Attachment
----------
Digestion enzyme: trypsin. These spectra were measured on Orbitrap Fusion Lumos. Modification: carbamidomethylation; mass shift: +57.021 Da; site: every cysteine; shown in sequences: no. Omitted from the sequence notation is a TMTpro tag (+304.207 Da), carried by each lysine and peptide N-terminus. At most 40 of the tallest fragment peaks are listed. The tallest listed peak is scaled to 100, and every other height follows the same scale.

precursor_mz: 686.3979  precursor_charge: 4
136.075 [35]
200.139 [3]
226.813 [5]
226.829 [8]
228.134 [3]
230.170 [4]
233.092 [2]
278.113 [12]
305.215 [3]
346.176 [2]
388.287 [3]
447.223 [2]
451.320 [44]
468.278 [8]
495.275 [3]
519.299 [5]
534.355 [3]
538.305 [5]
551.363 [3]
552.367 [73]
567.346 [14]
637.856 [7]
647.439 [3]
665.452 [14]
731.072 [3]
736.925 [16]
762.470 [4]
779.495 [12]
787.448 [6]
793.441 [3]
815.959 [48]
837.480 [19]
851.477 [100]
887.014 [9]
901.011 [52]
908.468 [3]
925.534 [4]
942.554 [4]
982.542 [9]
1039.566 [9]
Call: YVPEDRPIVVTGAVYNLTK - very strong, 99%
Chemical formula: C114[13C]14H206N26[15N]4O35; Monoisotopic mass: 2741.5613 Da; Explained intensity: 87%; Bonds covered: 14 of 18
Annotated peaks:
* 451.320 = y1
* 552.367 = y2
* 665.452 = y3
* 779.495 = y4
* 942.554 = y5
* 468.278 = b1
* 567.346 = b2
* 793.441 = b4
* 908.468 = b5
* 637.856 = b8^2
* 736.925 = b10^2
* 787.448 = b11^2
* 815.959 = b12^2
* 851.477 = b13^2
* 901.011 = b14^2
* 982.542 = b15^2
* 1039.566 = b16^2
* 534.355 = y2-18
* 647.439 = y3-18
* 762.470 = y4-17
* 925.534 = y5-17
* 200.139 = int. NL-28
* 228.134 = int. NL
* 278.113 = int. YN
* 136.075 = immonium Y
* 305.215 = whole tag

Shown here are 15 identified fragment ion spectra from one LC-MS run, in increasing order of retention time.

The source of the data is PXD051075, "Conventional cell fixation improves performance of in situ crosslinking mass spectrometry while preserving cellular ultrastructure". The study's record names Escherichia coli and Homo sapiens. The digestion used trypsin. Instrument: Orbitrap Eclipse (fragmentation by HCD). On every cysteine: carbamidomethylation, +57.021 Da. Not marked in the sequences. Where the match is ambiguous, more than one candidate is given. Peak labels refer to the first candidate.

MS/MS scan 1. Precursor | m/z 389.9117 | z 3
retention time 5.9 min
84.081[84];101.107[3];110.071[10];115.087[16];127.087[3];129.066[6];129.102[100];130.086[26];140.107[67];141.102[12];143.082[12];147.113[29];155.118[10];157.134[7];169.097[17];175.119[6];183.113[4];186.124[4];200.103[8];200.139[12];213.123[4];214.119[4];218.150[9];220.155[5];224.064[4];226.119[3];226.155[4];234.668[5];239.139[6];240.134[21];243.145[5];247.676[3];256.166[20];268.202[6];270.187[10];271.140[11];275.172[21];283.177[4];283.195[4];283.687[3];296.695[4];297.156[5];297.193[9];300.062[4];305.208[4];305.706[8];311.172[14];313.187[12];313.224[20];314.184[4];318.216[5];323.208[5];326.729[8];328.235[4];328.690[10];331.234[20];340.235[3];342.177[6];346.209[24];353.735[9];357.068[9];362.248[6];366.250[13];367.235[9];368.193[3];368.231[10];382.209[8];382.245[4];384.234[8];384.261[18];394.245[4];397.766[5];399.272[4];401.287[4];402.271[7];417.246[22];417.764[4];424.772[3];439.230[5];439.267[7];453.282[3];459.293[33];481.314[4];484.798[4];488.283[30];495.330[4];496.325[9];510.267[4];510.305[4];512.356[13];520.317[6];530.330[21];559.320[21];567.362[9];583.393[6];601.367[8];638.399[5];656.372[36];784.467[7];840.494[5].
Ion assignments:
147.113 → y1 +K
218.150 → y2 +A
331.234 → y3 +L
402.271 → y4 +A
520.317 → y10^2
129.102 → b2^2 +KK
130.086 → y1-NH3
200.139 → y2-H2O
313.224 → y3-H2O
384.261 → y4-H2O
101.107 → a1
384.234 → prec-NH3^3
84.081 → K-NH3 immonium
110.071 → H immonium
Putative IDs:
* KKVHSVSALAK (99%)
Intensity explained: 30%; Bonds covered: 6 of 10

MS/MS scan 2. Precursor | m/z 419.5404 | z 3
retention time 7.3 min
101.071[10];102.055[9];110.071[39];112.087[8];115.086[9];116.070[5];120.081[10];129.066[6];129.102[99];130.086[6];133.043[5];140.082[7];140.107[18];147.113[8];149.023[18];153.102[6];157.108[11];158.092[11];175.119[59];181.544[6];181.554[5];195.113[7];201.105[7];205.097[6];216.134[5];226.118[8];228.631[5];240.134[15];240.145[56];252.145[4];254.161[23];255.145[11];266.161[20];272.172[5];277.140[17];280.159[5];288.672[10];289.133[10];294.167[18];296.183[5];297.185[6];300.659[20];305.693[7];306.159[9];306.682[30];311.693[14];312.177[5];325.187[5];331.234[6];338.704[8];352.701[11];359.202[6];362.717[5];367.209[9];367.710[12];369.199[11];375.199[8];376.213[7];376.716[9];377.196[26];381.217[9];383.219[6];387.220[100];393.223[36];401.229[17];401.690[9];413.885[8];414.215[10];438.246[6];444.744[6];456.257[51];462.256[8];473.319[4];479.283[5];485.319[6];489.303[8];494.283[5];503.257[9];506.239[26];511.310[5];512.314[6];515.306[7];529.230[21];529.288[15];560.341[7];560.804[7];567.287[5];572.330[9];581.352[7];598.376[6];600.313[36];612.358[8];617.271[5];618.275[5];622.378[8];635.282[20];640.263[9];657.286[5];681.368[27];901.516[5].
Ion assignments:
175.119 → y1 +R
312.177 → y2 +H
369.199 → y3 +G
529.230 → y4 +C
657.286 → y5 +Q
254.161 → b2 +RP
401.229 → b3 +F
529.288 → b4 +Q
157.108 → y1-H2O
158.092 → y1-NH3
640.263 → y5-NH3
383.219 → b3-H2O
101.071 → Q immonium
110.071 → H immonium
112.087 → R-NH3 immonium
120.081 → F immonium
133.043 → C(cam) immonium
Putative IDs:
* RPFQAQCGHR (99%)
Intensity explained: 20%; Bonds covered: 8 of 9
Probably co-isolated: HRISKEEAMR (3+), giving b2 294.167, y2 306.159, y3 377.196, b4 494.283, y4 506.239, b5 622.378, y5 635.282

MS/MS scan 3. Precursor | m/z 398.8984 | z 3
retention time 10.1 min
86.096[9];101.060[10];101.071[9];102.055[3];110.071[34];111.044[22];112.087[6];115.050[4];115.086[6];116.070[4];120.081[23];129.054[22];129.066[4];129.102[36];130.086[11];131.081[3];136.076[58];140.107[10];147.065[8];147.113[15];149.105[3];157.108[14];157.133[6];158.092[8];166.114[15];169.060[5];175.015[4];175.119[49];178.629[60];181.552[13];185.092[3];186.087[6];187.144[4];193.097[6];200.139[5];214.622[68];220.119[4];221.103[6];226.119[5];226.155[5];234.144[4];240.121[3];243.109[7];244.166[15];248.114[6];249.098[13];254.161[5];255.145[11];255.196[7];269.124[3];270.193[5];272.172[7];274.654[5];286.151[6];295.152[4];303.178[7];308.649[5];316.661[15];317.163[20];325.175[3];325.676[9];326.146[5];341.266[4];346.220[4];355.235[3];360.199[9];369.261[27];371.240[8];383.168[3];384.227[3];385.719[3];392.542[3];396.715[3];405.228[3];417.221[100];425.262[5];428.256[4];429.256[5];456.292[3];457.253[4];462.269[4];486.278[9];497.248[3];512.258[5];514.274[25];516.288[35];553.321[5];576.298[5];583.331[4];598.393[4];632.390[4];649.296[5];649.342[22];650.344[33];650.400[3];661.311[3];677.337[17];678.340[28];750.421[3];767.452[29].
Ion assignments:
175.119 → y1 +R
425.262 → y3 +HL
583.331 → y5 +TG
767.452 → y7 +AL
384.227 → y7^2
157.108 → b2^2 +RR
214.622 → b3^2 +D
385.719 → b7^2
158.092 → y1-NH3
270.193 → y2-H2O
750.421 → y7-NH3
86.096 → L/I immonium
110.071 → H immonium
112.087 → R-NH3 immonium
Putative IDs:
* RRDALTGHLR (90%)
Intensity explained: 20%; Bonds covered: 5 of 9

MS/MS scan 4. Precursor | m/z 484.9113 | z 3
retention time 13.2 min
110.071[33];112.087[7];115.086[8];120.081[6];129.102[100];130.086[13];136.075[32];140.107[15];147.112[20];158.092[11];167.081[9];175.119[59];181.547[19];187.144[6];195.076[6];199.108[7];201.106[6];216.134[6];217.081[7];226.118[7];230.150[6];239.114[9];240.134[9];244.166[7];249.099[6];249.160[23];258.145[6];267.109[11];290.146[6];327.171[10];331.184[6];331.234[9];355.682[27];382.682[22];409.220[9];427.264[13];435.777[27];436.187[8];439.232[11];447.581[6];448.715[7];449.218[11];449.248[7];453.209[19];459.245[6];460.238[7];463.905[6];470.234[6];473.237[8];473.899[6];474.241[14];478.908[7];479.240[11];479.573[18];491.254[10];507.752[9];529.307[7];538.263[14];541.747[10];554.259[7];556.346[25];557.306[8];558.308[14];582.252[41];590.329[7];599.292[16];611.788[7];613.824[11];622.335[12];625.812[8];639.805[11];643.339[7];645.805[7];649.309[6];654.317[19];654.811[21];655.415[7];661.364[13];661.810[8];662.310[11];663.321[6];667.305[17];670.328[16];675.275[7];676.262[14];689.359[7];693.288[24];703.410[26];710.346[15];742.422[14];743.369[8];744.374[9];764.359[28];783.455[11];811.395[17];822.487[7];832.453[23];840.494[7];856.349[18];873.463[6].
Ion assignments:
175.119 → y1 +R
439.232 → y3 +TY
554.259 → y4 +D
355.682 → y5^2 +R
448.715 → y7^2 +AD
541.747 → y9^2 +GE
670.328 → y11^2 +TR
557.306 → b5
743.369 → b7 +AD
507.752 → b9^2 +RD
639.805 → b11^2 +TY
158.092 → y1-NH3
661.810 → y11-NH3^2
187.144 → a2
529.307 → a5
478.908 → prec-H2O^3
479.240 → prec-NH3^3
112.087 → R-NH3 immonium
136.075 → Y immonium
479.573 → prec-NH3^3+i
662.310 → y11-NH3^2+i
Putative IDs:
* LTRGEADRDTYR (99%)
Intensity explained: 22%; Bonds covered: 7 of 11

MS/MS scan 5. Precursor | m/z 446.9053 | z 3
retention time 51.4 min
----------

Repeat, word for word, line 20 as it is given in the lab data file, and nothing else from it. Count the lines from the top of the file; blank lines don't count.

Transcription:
538.305 [5]